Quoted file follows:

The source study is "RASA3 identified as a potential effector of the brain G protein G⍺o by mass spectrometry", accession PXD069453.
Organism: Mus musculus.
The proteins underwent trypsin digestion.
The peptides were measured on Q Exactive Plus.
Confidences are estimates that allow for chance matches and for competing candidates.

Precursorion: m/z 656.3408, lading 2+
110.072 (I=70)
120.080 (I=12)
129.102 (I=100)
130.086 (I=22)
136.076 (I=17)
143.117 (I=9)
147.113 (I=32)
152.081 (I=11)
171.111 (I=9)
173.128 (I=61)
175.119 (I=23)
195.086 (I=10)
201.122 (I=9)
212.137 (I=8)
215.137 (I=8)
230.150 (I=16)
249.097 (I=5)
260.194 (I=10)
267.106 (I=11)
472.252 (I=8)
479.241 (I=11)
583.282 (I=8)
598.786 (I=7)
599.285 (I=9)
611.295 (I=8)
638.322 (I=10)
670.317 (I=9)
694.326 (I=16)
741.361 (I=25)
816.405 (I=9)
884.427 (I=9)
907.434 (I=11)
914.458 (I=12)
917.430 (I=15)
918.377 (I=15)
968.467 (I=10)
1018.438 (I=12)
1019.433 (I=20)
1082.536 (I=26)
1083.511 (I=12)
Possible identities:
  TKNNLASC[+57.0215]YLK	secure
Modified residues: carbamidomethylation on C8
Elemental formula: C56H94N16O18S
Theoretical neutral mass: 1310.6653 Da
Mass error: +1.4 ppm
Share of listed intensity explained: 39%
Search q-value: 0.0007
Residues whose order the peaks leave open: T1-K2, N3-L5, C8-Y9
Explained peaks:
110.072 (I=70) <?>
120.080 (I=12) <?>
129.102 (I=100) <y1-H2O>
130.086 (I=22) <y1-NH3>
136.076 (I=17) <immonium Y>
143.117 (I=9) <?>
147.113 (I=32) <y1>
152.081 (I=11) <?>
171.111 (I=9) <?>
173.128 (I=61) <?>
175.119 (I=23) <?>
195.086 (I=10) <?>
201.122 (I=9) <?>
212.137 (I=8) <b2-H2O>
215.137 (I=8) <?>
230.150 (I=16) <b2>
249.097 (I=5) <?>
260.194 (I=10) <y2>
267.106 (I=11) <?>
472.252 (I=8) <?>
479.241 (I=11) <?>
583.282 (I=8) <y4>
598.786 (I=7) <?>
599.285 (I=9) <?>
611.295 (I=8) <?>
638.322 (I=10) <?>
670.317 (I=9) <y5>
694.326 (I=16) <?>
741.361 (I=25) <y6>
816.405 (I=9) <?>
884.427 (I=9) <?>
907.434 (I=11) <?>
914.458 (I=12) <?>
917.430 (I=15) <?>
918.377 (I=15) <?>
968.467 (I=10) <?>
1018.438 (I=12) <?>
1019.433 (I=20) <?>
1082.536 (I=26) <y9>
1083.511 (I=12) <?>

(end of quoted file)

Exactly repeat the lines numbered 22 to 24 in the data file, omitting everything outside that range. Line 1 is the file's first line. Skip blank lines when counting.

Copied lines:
230.150 (I=16)
249.097 (I=5)
260.194 (I=10)